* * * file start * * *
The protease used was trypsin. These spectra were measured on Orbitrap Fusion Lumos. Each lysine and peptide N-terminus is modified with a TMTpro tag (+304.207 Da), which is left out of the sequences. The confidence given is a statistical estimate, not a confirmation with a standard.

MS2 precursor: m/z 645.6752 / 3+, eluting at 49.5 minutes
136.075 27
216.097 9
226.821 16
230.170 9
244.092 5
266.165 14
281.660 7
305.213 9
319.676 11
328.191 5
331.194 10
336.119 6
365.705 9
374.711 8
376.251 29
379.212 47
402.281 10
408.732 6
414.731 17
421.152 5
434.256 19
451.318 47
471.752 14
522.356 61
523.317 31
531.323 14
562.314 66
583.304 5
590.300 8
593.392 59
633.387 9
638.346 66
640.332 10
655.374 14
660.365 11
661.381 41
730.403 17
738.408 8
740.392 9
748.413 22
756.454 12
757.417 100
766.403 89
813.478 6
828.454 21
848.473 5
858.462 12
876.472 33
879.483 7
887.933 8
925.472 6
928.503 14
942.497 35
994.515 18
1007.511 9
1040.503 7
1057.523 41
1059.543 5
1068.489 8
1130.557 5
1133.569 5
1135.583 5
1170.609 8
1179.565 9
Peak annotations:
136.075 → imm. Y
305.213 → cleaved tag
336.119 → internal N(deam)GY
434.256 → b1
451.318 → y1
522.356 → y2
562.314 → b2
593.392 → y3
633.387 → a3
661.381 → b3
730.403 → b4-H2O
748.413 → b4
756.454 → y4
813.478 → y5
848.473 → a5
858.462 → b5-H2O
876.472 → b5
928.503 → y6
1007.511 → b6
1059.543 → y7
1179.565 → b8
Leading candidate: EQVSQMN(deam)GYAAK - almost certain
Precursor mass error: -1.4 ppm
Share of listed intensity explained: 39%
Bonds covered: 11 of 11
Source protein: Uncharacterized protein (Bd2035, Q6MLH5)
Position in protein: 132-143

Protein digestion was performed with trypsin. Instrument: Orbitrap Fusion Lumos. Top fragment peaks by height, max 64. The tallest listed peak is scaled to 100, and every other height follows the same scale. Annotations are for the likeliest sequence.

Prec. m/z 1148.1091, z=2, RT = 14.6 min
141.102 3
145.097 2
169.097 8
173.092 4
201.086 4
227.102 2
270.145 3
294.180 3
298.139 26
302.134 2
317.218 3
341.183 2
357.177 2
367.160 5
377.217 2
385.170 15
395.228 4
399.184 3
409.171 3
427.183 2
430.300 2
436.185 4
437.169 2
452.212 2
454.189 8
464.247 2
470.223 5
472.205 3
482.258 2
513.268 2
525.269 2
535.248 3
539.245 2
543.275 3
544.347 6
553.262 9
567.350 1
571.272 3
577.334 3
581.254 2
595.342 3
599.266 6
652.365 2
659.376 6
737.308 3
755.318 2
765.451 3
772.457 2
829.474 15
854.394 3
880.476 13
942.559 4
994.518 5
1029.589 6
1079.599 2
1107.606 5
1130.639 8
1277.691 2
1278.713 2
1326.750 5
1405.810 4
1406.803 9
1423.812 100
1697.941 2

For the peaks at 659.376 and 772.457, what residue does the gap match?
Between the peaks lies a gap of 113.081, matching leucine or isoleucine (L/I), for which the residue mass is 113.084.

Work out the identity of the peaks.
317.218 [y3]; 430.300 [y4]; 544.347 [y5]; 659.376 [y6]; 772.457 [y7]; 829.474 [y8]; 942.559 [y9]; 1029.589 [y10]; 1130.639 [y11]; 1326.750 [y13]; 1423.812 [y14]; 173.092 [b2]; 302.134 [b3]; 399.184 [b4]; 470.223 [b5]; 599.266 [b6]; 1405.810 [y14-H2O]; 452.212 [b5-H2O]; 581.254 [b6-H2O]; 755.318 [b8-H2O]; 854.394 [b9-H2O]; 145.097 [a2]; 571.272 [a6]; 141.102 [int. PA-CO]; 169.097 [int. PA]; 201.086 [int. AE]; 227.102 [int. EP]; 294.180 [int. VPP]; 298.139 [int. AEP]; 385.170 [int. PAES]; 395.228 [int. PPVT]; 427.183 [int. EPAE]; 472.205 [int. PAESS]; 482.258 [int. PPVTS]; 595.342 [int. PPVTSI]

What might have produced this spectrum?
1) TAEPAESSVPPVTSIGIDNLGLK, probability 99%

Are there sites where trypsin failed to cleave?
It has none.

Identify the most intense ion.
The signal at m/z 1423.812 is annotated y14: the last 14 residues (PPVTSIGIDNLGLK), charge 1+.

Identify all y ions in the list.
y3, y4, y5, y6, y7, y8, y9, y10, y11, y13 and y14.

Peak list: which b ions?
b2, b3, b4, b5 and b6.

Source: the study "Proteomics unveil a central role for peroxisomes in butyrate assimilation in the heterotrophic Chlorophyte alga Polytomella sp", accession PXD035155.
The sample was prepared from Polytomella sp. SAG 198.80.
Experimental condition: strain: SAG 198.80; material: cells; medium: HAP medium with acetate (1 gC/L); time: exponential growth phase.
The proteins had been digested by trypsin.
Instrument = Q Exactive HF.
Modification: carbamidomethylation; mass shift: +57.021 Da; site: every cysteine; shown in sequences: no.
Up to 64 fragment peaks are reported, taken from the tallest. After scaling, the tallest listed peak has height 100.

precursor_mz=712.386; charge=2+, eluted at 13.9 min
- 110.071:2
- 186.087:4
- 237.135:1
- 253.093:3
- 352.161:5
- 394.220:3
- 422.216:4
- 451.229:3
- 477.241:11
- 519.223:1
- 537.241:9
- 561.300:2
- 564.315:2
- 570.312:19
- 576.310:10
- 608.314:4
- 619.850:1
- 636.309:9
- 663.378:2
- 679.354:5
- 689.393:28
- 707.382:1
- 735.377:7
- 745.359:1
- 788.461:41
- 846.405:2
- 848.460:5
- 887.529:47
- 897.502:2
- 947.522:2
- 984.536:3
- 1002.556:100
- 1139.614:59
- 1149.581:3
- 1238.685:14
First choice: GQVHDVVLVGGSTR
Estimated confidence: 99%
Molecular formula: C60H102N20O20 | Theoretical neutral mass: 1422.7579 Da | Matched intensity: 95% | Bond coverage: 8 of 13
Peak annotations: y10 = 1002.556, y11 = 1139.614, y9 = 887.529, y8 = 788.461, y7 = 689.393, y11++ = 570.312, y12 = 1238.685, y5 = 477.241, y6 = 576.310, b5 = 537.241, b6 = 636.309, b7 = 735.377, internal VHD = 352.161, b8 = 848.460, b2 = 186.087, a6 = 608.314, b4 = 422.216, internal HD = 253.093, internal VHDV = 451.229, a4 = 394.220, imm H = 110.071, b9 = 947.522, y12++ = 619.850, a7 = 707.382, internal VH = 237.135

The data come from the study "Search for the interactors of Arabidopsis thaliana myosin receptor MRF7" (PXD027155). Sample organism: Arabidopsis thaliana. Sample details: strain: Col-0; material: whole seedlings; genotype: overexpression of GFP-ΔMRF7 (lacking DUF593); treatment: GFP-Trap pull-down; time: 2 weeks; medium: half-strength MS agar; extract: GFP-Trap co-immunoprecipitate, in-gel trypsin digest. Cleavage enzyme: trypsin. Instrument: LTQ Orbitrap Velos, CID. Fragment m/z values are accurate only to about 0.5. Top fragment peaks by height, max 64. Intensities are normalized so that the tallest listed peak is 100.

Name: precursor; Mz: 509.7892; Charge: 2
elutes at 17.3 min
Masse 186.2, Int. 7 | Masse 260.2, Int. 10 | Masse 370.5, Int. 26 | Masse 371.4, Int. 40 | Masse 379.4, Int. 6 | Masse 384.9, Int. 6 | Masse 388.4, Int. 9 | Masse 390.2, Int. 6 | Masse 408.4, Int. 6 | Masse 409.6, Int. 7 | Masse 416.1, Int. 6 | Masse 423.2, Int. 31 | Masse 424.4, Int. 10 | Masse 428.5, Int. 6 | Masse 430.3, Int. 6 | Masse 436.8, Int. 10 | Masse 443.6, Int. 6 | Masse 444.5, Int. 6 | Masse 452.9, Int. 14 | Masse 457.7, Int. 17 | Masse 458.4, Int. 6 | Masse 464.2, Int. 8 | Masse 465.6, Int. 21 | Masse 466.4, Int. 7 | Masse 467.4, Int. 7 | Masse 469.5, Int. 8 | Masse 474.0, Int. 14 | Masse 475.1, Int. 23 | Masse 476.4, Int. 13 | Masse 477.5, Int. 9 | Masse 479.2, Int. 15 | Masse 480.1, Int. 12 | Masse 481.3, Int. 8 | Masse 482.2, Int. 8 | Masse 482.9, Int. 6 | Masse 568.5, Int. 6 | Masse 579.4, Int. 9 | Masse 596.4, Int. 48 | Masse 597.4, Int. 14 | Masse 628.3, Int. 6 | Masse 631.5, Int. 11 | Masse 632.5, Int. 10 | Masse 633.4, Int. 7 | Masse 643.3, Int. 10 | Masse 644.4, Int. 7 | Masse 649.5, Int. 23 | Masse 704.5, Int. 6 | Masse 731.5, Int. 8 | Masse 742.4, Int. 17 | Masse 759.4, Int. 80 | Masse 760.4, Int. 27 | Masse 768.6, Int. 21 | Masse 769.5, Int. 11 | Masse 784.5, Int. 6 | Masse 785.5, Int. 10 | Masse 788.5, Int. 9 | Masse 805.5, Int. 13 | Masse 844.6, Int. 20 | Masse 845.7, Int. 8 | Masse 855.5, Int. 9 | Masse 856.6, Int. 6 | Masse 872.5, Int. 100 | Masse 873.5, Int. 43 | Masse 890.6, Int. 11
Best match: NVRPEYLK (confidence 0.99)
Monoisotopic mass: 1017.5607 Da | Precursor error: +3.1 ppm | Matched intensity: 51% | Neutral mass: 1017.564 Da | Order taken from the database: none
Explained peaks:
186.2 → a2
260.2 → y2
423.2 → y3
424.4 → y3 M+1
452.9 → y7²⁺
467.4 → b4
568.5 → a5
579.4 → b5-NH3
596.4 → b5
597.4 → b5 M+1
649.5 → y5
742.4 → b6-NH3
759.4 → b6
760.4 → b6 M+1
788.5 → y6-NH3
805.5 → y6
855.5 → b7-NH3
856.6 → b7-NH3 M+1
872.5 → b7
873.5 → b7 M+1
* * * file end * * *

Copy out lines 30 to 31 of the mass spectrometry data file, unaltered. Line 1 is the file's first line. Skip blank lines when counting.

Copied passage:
583.304 5
590.300 8